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[This article belongs to Volume - 138, Issue - 01]

Abstract :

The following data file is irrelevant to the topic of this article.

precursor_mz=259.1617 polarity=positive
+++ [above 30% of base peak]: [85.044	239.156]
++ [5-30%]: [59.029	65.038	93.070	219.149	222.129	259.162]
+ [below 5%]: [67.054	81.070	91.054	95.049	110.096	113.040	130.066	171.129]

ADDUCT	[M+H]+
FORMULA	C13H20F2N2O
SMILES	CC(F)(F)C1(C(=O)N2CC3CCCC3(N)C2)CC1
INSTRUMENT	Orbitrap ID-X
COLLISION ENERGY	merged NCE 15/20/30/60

Food safety always talks about the safe food that should be free from unintentionally added components like contaminants (physical, chemical, and biological contaminants) orintentionally added components like adulterants. Both adulterants and contaminants can make the food unsafe for human consumption and can cause health hazards (Aggarwal, n.d.). Food- borne threats like microbial and chemical contaminants can continuously associate with public health risks and can lead to a decrease in food trade with significant financial losses and social costs.1 Controlling of entry of contaminants into the food chain is a difficult task. It may enter at any point from the harvesting stage to the consumption stage. Several issues are responsible for contaminant/hazard entry into a food production process flow, which include poor sanitarypractices, poor handling practices, poor manufacturing practices, poor transportation and storage practices, and usage of contaminated primary commodities like raw materials, the absence of proper control and preventive measures at each and every stage of the food chain, etc.2 Supplying/exporting of poor quality and contaminated food to foreign countries may lead to the cancellation of consignments and it creates a big barrier to trade, reflecting decreasesin foreign exchange. In order to facilitate the global trade of Indian products and making their availability in major leading retailer chains, food safety industry standards play a key rolein producing the product safely in a consistent manner. In 2006, Food Safety and Standard Authority of India (FSSAI)—a regulatory body under the Ministry of Human Health and Welfare—came into force to implement the science-based standards to provide safe food throughout the food supply chain for customer consumption. Initially India is supported by different sector-based acts. After implementation of FSSAI everything got canceled and was laid on a single platform.3 It is observed that most of the food business operators are not aware of the different standards of demand by the exporting countries and even about our Indian standards. In a survey conducted by FICCI recently it came to be known that nearly 30% of food business operators and industry holders are unaware of compulsory implementationof FSSAI standards to run a business (The Financial Express, 2010). This information is an attempt to create awareness among food business operators, primary producers, manufacturers, and retailers related to the different food safety certification schemes and standards to bring out safe and quality products from a food industry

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